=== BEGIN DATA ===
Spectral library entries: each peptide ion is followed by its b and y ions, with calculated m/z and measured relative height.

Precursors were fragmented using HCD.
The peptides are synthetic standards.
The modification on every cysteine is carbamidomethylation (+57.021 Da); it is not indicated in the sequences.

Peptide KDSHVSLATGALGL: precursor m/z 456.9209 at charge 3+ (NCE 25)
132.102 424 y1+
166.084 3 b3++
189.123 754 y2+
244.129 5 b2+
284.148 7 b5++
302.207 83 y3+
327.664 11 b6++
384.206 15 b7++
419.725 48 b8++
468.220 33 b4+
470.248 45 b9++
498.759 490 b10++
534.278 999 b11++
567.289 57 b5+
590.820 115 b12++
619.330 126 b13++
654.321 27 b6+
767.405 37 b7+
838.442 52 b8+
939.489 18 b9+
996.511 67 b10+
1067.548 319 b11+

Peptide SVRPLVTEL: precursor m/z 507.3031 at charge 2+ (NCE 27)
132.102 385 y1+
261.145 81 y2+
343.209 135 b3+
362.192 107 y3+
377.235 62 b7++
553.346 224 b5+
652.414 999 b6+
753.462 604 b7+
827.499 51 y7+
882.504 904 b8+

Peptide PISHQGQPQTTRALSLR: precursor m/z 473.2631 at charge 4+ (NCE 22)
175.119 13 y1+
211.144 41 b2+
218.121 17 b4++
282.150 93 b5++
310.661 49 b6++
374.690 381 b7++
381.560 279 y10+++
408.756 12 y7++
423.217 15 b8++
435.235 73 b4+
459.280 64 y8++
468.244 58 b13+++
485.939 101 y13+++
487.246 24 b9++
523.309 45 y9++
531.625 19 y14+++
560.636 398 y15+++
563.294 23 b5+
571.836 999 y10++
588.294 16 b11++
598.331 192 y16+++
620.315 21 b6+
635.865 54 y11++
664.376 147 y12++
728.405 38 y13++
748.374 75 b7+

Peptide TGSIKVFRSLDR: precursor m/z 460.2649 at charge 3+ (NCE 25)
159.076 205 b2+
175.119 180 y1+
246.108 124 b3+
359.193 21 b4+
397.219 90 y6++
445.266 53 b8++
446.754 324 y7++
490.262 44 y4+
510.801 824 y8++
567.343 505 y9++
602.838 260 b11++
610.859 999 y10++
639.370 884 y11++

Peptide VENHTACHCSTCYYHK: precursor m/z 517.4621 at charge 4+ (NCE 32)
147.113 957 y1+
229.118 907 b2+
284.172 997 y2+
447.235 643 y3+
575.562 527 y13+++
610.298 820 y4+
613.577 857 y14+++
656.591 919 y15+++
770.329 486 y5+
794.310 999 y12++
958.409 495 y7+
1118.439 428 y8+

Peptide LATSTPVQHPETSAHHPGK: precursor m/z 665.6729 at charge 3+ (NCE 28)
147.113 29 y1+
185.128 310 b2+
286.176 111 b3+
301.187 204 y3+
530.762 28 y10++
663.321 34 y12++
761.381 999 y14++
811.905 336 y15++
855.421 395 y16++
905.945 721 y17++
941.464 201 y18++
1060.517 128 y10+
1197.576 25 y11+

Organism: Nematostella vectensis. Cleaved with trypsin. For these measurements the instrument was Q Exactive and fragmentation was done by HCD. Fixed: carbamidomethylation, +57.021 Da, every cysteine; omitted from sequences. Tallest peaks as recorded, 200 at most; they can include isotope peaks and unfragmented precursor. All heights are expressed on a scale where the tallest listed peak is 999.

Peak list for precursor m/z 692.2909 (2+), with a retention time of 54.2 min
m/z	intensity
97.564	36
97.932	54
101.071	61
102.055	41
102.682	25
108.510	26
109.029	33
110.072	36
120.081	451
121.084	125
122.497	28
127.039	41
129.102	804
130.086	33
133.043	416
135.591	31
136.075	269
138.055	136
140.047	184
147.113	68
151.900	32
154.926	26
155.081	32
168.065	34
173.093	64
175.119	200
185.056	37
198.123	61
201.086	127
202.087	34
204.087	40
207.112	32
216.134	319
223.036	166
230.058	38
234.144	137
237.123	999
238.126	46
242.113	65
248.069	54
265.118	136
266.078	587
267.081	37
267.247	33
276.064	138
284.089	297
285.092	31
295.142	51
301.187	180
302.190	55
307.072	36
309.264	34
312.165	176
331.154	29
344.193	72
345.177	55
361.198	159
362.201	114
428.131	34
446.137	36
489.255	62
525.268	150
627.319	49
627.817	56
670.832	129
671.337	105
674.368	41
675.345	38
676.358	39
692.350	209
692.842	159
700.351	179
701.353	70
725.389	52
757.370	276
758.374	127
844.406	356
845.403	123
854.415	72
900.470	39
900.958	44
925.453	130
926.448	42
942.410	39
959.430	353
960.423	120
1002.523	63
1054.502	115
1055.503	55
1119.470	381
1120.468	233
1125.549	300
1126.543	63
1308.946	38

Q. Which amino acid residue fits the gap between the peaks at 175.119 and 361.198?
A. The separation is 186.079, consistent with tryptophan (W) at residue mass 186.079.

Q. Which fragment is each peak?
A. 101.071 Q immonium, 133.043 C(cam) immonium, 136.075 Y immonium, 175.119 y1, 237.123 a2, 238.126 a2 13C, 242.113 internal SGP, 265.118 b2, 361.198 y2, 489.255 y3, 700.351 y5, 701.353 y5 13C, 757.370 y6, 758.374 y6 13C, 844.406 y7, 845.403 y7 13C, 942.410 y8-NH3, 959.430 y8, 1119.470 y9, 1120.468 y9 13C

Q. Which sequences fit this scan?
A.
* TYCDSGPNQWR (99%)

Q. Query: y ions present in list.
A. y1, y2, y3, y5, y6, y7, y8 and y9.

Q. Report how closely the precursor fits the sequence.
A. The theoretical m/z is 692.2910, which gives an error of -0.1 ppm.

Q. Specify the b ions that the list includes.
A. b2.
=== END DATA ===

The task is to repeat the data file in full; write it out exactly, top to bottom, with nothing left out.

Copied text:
Spectral library entries: each peptide ion is followed by its b and y ions, with calculated m/z and measured relative height.

Precursors were fragmented using HCD.
The peptides are synthetic standards.
The modification on every cysteine is carbamidomethylation (+57.021 Da); it is not indicated in the sequences.

Peptide KDSHVSLATGALGL: precursor m/z 456.9209 at charge 3+ (NCE 25)
132.102 424 y1+
166.084 3 b3++
189.123 754 y2+
244.129 5 b2+
284.148 7 b5++
302.207 83 y3+
327.664 11 b6++
384.206 15 b7++
419.725 48 b8++
468.220 33 b4+
470.248 45 b9++
498.759 490 b10++
534.278 999 b11++
567.289 57 b5+
590.820 115 b12++
619.330 126 b13++
654.321 27 b6+
767.405 37 b7+
838.442 52 b8+
939.489 18 b9+
996.511 67 b10+
1067.548 319 b11+

Peptide SVRPLVTEL: precursor m/z 507.3031 at charge 2+ (NCE 27)
132.102 385 y1+
261.145 81 y2+
343.209 135 b3+
362.192 107 y3+
377.235 62 b7++
553.346 224 b5+
652.414 999 b6+
753.462 604 b7+
827.499 51 y7+
882.504 904 b8+

Peptide PISHQGQPQTTRALSLR: precursor m/z 473.2631 at charge 4+ (NCE 22)
175.119 13 y1+
211.144 41 b2+
218.121 17 b4++
282.150 93 b5++
310.661 49 b6++
374.690 381 b7++
381.560 279 y10+++
408.756 12 y7++
423.217 15 b8++
435.235 73 b4+
459.280 64 y8++
468.244 58 b13+++
485.939 101 y13+++
487.246 24 b9++
523.309 45 y9++
531.625 19 y14+++
560.636 398 y15+++
563.294 23 b5+
571.836 999 y10++
588.294 16 b11++
598.331 192 y16+++
620.315 21 b6+
635.865 54 y11++
664.376 147 y12++
728.405 38 y13++
748.374 75 b7+

Peptide TGSIKVFRSLDR: precursor m/z 460.2649 at charge 3+ (NCE 25)
159.076 205 b2+
175.119 180 y1+
246.108 124 b3+
359.193 21 b4+
397.219 90 y6++
445.266 53 b8++
446.754 324 y7++
490.262 44 y4+
510.801 824 y8++
567.343 505 y9++
602.838 260 b11++
610.859 999 y10++
639.370 884 y11++

Peptide VENHTACHCSTCYYHK: precursor m/z 517.4621 at charge 4+ (NCE 32)
147.113 957 y1+
229.118 907 b2+
284.172 997 y2+
447.235 643 y3+
575.562 527 y13+++
610.298 820 y4+
613.577 857 y14+++
656.591 919 y15+++
770.329 486 y5+
794.310 999 y12++
958.409 495 y7+
1118.439 428 y8+

Peptide LATSTPVQHPETSAHHPGK: precursor m/z 665.6729 at charge 3+ (NCE 28)
147.113 29 y1+
185.128 310 b2+
286.176 111 b3+
301.187 204 y3+
530.762 28 y10++
663.321 34 y12++
761.381 999 y14++
811.905 336 y15++
855.421 395 y16++
905.945 721 y17++
941.464 201 y18++
1060.517 128 y10+
1197.576 25 y11+

Organism: Nematostella vectensis. Cleaved with trypsin. For these measurements the instrument was Q Exactive and fragmentation was done by HCD. Fixed: carbamidomethylation, +57.021 Da, every cysteine; omitted from sequences. Tallest peaks as recorded, 200 at most; they can include isotope peaks and unfragmented precursor. All heights are expressed on a scale where the tallest listed peak is 999.

Peak list for precursor m/z 692.2909 (2+), with a retention time of 54.2 min
m/z	intensity
97.564	36
97.932	54
101.071	61
102.055	41
102.682	25
108.510	26
109.029	33
110.072	36
120.081	451
121.084	125
122.497	28
127.039	41
129.102	804
130.086	33
133.043	416
135.591	31
136.075	269
138.055	136
140.047	184
147.113	68
151.900	32
154.926	26
155.081	32
168.065	34
173.093	64
175.119	200
185.056	37
198.123	61
201.086	127
202.087	34
204.087	40
207.112	32
216.134	319
223.036	166
230.058	38
234.144	137
237.123	999
238.126	46
242.113	65
248.069	54
265.118	136
266.078	587
267.081	37
267.247	33
276.064	138
284.089	297
285.092	31
295.142	51
301.187	180
302.190	55
307.072	36
309.264	34
312.165	176
331.154	29
344.193	72
345.177	55
361.198	159
362.201	114
428.131	34
446.137	36
489.255	62
525.268	150
627.319	49
627.817	56
670.832	129
671.337	105
674.368	41
675.345	38
676.358	39
692.350	209
692.842	159
700.351	179
701.353	70
725.389	52
757.370	276
758.374	127
844.406	356
845.403	123
854.415	72
900.470	39
900.958	44
925.453	130
926.448	42
942.410	39
959.430	353
960.423	120
1002.523	63
1054.502	115
1055.503	55
1119.470	381
1120.468	233
1125.549	300
1126.543	63
1308.946	38

Q. Which amino acid residue fits the gap between the peaks at 175.119 and 361.198?
A. The separation is 186.079, consistent with tryptophan (W) at residue mass 186.079.

Q. Which fragment is each peak?
A. 101.071 Q immonium, 133.043 C(cam) immonium, 136.075 Y immonium, 175.119 y1, 237.123 a2, 238.126 a2 13C, 242.113 internal SGP, 265.118 b2, 361.198 y2, 489.255 y3, 700.351 y5, 701.353 y5 13C, 757.370 y6, 758.374 y6 13C, 844.406 y7, 845.403 y7 13C, 942.410 y8-NH3, 959.430 y8, 1119.470 y9, 1120.468 y9 13C

Q. Which sequences fit this scan?
A.
* TYCDSGPNQWR (99%)

Q. Query: y ions present in list.
A. y1, y2, y3, y5, y6, y7, y8 and y9.

Q. Report how closely the precursor fits the sequence.
A. The theoretical m/z is 692.2910, which gives an error of -0.1 ppm.

Q. Specify the b ions that the list includes.
A. b2.